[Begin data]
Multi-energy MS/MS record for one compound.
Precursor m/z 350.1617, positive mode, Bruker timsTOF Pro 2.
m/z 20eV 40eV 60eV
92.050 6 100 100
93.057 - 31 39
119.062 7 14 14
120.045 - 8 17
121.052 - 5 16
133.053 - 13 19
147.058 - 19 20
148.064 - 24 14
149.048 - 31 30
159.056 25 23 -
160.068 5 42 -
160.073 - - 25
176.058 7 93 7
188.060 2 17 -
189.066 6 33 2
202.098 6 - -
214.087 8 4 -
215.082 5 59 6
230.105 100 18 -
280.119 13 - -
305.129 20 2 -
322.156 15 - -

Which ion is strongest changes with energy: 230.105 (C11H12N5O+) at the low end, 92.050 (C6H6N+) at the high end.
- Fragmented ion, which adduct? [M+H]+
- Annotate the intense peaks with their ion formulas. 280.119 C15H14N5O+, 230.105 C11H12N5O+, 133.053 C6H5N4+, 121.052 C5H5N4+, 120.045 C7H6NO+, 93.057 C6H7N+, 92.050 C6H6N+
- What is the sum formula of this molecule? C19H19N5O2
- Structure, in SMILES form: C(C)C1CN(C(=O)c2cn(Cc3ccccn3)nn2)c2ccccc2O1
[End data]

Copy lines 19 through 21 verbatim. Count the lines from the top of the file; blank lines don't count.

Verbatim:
202.098 6 - -
214.087 8 4 -
215.082 5 59 6